(b Taranaki, April 11, 1911; d 1998).
New Zealand painter . He resolved to become a painter in the early 1930s, when the influence of early modernism was only just beginning to trickle down to colonial New Zealand. He had little formal training, but early paintings such as Artist’s Wife (c. 1937; Auckland, C.A.G.) show the influence of Paul Cézanne, absorbed through reproductions. Similarly, the examples of R. N. Field, arriving from Europe, and Helen F. V. Scales (1887–1985), returning from there, were crucial. Field’s paintings released him from naturalistic colour, while Scales’s showed him how to deploy this released colour for spatial effects.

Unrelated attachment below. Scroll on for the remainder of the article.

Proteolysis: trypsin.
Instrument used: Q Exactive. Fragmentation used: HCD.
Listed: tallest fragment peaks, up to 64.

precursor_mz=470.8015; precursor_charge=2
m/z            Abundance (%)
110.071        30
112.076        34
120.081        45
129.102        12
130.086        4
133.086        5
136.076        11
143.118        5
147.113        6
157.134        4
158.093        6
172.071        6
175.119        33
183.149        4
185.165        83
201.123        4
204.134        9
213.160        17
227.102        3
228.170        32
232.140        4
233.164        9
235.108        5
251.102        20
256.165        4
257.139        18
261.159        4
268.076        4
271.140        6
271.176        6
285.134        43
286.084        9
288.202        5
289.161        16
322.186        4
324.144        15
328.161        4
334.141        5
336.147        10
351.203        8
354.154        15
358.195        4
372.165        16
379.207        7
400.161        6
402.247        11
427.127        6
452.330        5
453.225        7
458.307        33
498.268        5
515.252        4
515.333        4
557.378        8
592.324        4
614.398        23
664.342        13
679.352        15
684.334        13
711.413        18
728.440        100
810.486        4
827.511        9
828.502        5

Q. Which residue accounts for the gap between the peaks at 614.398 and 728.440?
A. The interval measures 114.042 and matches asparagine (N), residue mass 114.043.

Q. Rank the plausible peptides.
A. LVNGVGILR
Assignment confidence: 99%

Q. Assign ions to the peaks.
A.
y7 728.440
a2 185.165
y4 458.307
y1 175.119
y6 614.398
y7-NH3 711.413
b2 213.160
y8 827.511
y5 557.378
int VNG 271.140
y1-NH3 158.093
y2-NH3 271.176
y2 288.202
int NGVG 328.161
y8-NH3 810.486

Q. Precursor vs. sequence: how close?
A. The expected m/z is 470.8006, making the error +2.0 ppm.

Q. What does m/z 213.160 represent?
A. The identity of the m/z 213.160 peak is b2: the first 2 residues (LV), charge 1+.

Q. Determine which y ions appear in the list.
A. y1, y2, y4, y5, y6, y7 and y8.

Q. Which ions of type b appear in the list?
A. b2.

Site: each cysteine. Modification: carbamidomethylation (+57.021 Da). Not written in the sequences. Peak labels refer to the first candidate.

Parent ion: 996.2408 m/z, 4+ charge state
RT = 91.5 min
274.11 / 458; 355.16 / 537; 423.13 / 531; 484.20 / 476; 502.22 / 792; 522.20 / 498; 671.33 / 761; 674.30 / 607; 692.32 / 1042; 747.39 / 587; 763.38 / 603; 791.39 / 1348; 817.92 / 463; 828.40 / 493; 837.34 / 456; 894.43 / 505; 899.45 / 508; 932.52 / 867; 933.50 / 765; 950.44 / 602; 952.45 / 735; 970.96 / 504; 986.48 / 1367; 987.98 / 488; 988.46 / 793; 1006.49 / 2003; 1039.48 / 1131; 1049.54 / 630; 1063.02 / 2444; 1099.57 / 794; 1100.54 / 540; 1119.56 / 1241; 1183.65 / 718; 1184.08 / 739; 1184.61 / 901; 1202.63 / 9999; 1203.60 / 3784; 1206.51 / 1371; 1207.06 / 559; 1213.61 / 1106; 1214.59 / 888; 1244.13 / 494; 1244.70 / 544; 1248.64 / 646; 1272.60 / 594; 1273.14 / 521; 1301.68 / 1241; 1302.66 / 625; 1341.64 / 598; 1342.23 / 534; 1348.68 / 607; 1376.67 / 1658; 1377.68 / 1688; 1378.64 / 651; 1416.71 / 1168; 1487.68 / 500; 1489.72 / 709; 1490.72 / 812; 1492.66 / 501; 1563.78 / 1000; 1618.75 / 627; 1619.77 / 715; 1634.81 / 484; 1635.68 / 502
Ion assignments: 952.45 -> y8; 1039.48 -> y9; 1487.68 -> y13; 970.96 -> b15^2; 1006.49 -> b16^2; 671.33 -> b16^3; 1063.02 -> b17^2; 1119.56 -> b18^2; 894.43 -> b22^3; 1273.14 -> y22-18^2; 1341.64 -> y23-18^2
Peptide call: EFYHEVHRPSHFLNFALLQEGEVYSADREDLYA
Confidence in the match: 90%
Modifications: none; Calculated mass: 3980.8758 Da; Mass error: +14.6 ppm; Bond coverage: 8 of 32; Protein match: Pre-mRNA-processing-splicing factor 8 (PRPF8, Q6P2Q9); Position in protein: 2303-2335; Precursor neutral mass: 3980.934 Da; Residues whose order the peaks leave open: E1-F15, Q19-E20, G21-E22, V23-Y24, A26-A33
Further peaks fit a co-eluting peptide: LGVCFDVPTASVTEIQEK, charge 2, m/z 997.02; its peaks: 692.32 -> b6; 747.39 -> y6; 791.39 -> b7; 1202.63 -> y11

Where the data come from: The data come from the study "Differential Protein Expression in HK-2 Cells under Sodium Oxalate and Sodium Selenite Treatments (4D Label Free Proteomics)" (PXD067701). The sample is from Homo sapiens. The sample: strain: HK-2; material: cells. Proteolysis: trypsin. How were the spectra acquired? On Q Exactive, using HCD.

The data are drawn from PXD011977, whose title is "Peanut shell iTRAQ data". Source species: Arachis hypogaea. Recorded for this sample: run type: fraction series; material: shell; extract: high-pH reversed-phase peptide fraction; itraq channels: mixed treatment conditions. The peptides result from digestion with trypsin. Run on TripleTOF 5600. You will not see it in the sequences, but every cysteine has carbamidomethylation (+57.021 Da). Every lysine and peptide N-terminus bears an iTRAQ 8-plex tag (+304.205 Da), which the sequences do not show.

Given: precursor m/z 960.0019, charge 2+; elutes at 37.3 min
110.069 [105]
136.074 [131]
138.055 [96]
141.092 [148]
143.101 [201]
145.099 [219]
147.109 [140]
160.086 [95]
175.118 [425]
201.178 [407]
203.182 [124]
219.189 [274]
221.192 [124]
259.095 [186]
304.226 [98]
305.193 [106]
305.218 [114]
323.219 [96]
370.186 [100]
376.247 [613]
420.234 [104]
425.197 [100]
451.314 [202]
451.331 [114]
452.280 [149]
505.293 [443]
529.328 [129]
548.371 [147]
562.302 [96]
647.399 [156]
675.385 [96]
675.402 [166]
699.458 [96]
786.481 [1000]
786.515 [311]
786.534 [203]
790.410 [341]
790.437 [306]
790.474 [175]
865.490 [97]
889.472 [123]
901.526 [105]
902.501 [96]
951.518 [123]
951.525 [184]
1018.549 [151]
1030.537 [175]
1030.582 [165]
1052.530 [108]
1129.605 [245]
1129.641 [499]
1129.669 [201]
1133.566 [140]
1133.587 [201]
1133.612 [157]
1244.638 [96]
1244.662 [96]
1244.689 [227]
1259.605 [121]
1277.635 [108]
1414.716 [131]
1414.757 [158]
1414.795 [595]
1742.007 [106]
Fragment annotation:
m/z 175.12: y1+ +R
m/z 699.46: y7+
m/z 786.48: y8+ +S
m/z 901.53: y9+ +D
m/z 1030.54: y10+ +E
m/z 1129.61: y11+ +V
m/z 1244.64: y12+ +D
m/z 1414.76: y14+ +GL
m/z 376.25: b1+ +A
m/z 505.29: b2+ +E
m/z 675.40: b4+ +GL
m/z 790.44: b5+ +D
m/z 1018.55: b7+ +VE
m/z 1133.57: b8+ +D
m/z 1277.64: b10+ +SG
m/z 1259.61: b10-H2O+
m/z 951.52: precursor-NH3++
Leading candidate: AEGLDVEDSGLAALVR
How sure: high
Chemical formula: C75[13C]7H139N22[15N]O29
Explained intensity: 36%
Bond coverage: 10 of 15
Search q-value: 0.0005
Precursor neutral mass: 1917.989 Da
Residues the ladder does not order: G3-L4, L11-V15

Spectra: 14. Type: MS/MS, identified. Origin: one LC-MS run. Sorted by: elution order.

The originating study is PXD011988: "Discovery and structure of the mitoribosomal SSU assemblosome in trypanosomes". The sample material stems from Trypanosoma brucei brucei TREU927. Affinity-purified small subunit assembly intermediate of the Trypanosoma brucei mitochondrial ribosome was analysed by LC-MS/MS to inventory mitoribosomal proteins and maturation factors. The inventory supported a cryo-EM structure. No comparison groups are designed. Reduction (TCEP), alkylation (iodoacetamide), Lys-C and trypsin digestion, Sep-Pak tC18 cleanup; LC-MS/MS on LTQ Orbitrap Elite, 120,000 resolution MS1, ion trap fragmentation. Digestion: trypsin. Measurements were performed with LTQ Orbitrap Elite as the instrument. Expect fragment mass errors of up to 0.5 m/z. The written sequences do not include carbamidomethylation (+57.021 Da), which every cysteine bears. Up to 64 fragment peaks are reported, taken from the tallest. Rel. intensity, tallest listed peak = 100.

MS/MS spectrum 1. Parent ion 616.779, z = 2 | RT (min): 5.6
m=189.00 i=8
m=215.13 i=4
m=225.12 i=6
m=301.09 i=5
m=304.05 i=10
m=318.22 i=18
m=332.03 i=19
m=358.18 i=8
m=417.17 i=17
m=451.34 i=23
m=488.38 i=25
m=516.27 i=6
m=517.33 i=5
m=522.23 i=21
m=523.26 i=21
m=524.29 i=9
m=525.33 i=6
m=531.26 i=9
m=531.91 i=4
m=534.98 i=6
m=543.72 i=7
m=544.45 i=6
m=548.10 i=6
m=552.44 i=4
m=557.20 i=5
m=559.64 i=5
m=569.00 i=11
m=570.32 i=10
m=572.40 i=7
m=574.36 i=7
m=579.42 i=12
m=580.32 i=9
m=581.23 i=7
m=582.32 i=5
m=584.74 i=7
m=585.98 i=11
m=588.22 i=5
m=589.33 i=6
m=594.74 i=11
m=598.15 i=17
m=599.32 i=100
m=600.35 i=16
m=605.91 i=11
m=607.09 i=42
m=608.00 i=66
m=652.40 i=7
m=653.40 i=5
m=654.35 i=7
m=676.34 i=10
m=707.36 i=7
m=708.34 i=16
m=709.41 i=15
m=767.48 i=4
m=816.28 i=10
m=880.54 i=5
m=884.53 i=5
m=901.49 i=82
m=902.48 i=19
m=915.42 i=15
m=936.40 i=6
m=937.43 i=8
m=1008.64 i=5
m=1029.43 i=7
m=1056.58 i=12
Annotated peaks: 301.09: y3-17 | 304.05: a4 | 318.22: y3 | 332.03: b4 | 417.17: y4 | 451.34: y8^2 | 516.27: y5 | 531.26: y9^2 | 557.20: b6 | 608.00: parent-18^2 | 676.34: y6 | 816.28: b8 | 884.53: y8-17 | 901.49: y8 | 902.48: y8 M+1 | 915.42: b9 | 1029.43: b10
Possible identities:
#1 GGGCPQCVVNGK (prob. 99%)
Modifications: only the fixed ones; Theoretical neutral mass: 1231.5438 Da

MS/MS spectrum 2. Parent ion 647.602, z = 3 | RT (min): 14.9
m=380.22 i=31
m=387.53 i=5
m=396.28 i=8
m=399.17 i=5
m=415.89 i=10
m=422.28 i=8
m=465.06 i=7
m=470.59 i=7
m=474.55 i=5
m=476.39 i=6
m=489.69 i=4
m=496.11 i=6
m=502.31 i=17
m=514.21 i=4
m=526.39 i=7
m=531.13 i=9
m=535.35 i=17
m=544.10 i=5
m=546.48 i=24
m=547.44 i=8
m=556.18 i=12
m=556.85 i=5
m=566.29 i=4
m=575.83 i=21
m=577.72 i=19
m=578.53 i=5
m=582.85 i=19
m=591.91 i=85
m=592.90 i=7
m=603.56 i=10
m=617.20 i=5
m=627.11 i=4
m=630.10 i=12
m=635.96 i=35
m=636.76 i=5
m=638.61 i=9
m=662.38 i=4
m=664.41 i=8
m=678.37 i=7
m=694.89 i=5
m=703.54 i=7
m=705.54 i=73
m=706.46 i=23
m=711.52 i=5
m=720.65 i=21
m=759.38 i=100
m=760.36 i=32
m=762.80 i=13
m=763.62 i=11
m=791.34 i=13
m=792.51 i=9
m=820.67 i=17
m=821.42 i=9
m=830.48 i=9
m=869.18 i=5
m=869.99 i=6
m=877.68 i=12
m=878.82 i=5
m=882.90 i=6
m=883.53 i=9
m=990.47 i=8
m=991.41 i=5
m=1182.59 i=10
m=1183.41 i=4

From the 1950s Woollaston began to increase the scale of his paintings, developing the gestural and apparently spontaneous approach that marked his mature style. Dispensing with detail, his broad handling drew greater attention to the logic by which his paintings were constructed. In works such as Above Wellington (1.76×2.74 m, 1986...